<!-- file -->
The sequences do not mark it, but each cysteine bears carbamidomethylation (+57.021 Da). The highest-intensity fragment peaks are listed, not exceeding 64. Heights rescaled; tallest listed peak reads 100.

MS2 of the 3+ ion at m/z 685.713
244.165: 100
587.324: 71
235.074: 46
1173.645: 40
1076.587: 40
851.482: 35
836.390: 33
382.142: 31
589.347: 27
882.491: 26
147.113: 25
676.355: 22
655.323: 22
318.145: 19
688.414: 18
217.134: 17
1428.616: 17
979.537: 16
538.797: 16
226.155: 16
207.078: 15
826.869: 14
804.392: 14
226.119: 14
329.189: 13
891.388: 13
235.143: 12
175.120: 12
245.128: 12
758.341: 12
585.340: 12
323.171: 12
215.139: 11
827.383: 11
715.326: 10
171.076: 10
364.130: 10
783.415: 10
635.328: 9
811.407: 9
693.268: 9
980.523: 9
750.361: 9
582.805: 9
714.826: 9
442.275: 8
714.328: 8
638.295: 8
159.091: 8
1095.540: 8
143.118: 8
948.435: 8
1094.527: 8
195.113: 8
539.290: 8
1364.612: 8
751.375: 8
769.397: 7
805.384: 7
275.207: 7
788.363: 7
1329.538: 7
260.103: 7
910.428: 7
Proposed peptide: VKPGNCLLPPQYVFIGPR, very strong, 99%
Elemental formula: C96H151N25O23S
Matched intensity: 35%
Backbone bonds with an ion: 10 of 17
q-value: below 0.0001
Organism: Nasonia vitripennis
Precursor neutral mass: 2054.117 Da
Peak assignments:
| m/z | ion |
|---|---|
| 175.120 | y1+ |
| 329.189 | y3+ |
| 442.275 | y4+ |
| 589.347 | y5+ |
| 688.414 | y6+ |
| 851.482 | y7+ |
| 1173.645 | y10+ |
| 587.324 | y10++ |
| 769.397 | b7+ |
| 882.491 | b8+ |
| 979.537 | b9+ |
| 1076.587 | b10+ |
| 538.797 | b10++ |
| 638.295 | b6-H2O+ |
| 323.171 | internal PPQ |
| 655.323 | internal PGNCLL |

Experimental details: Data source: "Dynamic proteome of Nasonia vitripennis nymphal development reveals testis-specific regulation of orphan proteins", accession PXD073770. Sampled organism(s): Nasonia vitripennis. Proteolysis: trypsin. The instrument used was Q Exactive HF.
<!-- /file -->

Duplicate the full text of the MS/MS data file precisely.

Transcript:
The sequences do not mark it, but each cysteine bears carbamidomethylation (+57.021 Da). The highest-intensity fragment peaks are listed, not exceeding 64. Heights rescaled; tallest listed peak reads 100.

MS2 of the 3+ ion at m/z 685.713
244.165: 100
587.324: 71
235.074: 46
1173.645: 40
1076.587: 40
851.482: 35
836.390: 33
382.142: 31
589.347: 27
882.491: 26
147.113: 25
676.355: 22
655.323: 22
318.145: 19
688.414: 18
217.134: 17
1428.616: 17
979.537: 16
538.797: 16
226.155: 16
207.078: 15
826.869: 14
804.392: 14
226.119: 14
329.189: 13
891.388: 13
235.143: 12
175.120: 12
245.128: 12
758.341: 12
585.340: 12
323.171: 12
215.139: 11
827.383: 11
715.326: 10
171.076: 10
364.130: 10
783.415: 10
635.328: 9
811.407: 9
693.268: 9
980.523: 9
750.361: 9
582.805: 9
714.826: 9
442.275: 8
714.328: 8
638.295: 8
159.091: 8
1095.540: 8
143.118: 8
948.435: 8
1094.527: 8
195.113: 8
539.290: 8
1364.612: 8
751.375: 8
769.397: 7
805.384: 7
275.207: 7
788.363: 7
1329.538: 7
260.103: 7
910.428: 7
Proposed peptide: VKPGNCLLPPQYVFIGPR, very strong, 99%
Elemental formula: C96H151N25O23S
Matched intensity: 35%
Backbone bonds with an ion: 10 of 17
q-value: below 0.0001
Organism: Nasonia vitripennis
Precursor neutral mass: 2054.117 Da
Peak assignments:
| m/z | ion |
|---|---|
| 175.120 | y1+ |
| 329.189 | y3+ |
| 442.275 | y4+ |
| 589.347 | y5+ |
| 688.414 | y6+ |
| 851.482 | y7+ |
| 1173.645 | y10+ |
| 587.324 | y10++ |
| 769.397 | b7+ |
| 882.491 | b8+ |
| 979.537 | b9+ |
| 1076.587 | b10+ |
| 538.797 | b10++ |
| 638.295 | b6-H2O+ |
| 323.171 | internal PPQ |
| 655.323 | internal PGNCLL |

Experimental details: Data source: "Dynamic proteome of Nasonia vitripennis nymphal development reveals testis-specific regulation of orphan proteins", accession PXD073770. Sampled organism(s): Nasonia vitripennis. Proteolysis: trypsin. The instrument used was Q Exactive HF.